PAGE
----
Since reluctantly trading his “dream job” leading the powerful but low-key Ways and Means Committee for leadership of Congress, House Speaker Paul Ryan has triggered seemingly endless speculation — which he has repeatedly denied — that he took his new gig as a stepping stone to the White House.
His activities this week alone, however, made it easier to see where the speculation is coming from, even if it might not become a reality for at least another four years.
On Monday, Ryan dropped his second highly polished, campaign-style video vowing to fix the country with a new Republican agenda he’s promised to unveil in the coming weeks. By Tuesday, the Republicans’ 2012 vice presidential nominee had reiterated the message on TV, appearing on four of the seven broadcast and cable news networks, capping the day with an appearance on “The Late Show with Stephen Colbert.”
And on Wednesday, Ryan held a livestreamed forum with students at Georgetown University’s McCourt School of Public Policy, arguing that — current Republican presidential candidates aside — young people should vote GOP if they want to preserve their future.
“Do you want to go down the same path we’re on” with Democrats presiding over a nation in rapid decline, “or do you want to go in a different direction?” Ryan said during a question-and-answer session.
Vote for Democrats, the speaker said, and “you will receive an inferior future. You will receive a mountain of debt” because President Barack Obama and Democrats in Congress aren’t dealing with the federal deficit.
“We think we have better ideas for fixing poverty,” making college affordable, securing the nation and creating a better future for the next generation, Ryan said. Compared to Democrats, he added, “we win the ideas contest.”
Ryan’s high visibility is a sharp turn from last fall, when embattled former House Speaker John Boehner abruptly resigned amid party infighting. Looking for a replacement who would appeal to tea party conservatives as well as mainstream House members, the party approached Ryan, who took the job after extracting some concessions from leadership.
His election in October was a clear departure from Boehner and other old-school predecessors, including Nancy Pelosi, Dennis Hastert or Newt Gingrich — all of whom were firmly in middle age when they took possession of the speaker’s gavel.
Ryan’s worked hard to accentuate the departure, projecting an image as a youthful, millennial-friendly politician. His current media blitz arguably demonstrates he’s willing to use a message as much as his power to push a conservative agenda.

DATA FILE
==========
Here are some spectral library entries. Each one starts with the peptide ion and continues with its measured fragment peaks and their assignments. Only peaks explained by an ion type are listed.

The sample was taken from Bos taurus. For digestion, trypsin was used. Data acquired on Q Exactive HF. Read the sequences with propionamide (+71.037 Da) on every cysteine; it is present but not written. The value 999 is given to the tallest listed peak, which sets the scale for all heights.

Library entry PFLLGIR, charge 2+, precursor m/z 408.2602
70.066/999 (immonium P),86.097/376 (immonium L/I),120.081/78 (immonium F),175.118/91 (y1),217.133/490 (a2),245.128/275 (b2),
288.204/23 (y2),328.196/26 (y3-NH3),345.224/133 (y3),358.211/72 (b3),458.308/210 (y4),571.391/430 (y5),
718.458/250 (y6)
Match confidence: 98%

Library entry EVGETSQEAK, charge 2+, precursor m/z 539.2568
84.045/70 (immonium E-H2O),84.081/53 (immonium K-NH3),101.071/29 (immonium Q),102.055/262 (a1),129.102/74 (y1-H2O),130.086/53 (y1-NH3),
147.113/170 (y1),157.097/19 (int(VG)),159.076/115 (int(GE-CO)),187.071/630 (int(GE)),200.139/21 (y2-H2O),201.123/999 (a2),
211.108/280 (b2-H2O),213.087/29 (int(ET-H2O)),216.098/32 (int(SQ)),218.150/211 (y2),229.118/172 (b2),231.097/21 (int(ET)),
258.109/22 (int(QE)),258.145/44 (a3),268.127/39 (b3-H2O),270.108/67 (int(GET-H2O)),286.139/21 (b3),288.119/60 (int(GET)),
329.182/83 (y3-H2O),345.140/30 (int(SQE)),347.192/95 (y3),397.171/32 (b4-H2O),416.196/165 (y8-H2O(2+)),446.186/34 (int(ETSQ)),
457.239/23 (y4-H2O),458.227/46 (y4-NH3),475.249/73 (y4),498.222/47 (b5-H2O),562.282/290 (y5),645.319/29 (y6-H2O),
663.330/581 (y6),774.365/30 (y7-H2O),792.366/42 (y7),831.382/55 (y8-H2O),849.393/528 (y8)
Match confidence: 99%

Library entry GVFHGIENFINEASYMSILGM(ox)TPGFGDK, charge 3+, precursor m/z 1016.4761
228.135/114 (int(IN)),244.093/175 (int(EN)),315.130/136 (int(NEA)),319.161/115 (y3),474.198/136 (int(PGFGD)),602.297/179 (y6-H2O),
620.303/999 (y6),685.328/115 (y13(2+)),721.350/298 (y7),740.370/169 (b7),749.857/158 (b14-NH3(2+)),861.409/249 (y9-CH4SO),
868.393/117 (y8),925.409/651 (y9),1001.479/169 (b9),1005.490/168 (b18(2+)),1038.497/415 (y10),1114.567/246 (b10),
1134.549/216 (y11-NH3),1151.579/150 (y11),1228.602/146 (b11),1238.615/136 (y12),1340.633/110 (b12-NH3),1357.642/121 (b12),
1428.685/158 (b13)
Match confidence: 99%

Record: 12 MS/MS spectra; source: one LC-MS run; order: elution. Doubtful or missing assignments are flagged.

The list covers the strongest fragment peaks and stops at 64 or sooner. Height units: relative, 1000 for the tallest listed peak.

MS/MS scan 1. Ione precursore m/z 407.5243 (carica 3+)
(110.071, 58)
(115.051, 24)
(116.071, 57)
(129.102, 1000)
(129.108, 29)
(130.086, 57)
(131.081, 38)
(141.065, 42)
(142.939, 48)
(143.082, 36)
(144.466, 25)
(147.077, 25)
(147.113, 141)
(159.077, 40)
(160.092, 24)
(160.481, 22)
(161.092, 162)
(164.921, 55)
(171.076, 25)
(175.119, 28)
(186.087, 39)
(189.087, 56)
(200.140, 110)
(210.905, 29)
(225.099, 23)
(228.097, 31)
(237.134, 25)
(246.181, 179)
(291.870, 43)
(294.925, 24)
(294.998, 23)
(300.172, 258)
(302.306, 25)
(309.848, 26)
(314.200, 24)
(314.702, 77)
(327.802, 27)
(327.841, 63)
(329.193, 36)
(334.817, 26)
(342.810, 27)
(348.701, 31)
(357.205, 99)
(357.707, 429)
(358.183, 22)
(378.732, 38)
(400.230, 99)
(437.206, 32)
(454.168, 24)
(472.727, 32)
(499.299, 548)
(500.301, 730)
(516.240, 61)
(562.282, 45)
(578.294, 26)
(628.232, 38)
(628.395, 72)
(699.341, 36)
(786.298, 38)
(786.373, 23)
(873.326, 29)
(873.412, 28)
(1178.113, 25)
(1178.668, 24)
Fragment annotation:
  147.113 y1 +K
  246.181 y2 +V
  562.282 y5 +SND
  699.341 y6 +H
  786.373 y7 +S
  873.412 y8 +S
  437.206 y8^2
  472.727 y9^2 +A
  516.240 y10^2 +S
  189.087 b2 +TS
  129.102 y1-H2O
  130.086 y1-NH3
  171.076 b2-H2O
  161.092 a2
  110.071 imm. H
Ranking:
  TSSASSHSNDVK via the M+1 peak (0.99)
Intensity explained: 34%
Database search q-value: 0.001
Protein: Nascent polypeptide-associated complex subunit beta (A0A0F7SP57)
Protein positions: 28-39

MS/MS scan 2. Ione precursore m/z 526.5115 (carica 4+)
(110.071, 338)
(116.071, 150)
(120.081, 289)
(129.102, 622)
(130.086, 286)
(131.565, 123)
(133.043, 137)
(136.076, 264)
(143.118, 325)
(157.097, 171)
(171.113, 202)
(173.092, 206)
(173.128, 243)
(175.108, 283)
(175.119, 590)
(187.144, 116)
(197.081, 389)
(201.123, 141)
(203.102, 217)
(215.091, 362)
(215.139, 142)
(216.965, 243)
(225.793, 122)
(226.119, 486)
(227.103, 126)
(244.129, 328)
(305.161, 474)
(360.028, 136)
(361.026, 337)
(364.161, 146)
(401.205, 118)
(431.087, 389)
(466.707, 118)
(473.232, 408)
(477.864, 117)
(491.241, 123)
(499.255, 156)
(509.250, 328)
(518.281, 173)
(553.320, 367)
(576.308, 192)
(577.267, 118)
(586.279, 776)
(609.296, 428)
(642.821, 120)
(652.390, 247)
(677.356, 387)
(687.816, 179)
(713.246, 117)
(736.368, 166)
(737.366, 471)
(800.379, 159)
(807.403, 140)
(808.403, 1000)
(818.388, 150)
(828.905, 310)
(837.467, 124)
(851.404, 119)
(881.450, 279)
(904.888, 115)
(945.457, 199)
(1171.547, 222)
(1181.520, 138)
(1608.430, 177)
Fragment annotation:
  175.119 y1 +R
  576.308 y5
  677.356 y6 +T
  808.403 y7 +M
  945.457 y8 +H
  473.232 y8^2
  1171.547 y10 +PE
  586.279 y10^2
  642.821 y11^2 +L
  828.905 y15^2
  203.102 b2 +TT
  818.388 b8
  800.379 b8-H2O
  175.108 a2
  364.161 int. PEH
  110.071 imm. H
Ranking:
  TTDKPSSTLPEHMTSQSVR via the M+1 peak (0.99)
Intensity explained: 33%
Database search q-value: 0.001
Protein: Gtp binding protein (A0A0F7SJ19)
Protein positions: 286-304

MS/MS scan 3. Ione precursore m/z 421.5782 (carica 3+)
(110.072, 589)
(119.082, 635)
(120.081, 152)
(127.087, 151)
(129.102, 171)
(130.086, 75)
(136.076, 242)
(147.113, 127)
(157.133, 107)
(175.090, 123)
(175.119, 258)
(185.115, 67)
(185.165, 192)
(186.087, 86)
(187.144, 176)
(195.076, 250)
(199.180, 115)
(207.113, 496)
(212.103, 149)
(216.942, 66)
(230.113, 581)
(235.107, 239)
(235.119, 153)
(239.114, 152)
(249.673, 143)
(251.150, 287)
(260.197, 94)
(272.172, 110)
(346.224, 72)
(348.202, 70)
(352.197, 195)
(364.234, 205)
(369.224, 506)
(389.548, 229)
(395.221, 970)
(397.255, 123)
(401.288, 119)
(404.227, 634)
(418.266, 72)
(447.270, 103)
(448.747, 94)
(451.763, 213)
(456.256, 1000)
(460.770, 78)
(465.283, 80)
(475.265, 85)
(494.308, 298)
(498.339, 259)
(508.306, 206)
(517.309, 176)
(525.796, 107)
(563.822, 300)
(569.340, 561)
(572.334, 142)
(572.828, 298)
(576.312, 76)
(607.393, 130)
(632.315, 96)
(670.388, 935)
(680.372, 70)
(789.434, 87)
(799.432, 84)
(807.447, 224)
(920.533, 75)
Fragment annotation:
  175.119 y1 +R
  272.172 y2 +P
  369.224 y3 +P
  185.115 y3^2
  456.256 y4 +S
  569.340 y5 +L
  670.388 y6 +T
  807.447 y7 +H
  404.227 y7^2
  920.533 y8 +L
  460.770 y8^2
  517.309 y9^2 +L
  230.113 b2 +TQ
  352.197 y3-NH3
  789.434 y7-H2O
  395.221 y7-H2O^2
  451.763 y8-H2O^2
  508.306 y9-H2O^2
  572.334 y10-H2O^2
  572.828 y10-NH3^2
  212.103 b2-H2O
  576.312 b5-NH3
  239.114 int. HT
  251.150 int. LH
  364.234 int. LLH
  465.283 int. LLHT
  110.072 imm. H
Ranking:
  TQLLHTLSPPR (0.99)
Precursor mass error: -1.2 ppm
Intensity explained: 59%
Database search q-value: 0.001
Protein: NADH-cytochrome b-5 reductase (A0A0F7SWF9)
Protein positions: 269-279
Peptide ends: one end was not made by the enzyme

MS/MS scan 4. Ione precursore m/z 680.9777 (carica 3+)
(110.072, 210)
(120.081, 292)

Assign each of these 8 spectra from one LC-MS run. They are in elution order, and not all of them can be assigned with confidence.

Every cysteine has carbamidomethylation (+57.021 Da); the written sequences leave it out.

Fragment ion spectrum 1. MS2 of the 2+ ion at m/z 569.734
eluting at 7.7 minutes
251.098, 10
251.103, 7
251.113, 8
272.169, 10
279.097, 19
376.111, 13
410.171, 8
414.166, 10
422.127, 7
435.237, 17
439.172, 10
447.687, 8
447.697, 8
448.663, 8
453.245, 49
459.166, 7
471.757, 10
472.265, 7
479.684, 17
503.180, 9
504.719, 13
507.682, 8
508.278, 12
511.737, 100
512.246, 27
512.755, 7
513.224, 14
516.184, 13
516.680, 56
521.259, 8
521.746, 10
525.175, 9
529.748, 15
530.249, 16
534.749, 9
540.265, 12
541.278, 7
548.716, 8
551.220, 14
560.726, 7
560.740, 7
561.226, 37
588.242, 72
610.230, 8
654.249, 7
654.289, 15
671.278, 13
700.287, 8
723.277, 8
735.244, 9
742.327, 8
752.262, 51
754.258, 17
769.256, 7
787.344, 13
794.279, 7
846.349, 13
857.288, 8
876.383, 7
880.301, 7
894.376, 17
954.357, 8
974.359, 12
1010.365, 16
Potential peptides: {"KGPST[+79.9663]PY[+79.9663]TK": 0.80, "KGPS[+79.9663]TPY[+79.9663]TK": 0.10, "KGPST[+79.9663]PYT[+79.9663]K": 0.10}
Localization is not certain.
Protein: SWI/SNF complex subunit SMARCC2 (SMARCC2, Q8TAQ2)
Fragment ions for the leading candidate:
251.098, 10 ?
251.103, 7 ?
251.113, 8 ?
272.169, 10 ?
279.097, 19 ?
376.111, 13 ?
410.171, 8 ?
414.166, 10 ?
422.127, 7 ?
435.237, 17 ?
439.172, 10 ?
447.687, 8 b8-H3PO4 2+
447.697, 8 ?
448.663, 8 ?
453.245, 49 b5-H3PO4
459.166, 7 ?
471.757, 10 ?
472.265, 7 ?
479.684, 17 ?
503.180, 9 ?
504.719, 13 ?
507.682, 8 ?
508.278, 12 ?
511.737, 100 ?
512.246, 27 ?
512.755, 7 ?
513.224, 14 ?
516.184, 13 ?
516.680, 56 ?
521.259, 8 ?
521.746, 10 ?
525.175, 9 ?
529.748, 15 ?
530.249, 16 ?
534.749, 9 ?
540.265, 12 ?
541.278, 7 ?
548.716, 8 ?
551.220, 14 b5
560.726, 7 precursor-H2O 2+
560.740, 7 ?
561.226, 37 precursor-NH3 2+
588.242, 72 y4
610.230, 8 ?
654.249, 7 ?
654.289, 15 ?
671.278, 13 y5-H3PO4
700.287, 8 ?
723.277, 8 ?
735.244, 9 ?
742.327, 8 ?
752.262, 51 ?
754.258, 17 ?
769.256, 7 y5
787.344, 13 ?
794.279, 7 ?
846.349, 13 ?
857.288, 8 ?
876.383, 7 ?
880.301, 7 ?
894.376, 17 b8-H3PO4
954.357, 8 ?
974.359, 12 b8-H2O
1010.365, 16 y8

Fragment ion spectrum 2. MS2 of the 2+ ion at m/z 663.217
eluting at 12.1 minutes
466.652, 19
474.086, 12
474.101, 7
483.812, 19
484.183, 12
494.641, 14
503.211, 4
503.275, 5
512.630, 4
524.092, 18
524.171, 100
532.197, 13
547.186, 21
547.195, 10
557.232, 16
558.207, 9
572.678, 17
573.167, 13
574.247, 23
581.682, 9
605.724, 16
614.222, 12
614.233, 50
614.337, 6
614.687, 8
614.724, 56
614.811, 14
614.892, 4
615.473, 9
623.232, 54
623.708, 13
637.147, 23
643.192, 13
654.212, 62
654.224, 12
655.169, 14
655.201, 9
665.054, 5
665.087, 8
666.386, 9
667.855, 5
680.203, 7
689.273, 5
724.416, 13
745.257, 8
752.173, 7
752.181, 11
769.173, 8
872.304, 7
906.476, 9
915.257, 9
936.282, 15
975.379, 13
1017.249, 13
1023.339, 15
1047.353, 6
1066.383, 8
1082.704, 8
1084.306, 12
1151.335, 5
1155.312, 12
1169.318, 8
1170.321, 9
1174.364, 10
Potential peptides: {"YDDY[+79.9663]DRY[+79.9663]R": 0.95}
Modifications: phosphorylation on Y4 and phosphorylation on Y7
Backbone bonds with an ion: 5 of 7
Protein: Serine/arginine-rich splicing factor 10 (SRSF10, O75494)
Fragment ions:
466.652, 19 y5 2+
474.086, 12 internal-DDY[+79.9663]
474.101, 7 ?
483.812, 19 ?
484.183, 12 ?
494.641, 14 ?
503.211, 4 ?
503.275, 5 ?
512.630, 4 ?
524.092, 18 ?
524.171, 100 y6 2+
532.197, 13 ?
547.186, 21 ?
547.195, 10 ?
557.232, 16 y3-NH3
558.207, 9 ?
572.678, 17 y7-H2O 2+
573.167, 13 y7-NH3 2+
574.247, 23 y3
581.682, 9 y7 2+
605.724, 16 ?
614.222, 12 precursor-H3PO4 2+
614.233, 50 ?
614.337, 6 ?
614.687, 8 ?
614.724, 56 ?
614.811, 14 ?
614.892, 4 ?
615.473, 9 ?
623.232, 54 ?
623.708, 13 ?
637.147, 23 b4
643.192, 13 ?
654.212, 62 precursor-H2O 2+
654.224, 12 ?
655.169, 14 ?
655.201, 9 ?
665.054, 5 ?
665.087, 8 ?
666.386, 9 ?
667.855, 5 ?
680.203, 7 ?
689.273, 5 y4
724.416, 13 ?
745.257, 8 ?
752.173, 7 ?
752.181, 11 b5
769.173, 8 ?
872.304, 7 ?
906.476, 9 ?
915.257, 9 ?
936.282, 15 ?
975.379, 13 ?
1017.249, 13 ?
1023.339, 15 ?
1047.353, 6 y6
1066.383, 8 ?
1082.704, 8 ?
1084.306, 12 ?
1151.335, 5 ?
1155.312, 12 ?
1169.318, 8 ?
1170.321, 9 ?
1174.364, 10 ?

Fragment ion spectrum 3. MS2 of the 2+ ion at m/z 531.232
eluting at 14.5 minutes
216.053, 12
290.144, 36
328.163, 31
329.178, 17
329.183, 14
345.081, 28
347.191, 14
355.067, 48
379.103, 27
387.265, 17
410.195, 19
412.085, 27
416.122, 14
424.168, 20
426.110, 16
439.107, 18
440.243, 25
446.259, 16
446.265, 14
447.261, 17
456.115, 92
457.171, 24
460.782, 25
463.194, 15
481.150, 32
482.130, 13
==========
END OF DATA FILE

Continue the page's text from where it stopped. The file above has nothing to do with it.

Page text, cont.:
But that publicity set tongues wagging about Ryan’s ambitions, particularly during the Republicans’ heated presidential primary — and the party’s attempts to undermine Donald Trump, who has the inside track to the presidential nomination. Some saw Ryan as a possible white knight to save the party from itself, but Ryan said he’s not interested in running for president this campaign cycle.
At Georgetown, Ryan argued for his party’s case before a respectful, appreciative audience, tracing his rise from a college student and would-be ski bum to perhaps the nation’s youngest House speaker. In a 15-minute speech, Ryan said he tries every day to find common ground, but the philosophical differences between Republicans and Democrats, “who are good people and love their country,” makes it difficult in a polarized political environment.
“This is the difference: We do not believe we should be governed by our betters — that elites in Washington should make all the big decisions, that they should pick winners and losers. That’s a recipe for a closed economy — for cronyism,” Ryan said. Republicans, he said, “want an open economy where there’s equal opportunity for all” and individuals rise on their talents with little government help.
In a Q&A session afterward, Ryan touched on issues ranging from criminal justice reform to student debt, making his case for GOP solutions. Asked about the Trump phenomenon, Ryan, who as speaker is the chairman of the Republican National Convention in Cleveland this July, remained neutral but said young people should look past the candidates and focus on the GOP platform, including his soon-to-be-released agenda.
“Look at what it is we’re presenting to the country later this summer,” Ryan said, declaring the Democrats don’t have answers for national security problems, a weak economy or spiralling national debt.
By emphasizing smaller government, lower taxes, emphasizing opportunity over government control and giving people more control over their money, “I think we can make a very successful case for this philosophy,” Ryan said. “Small government doesn’t mean no government, but we want government to be effective in what it does.”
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Still Not Running for President: After TV Blitz, Ryan Holds Town Hall at Georgetown originally appeared on usnews.com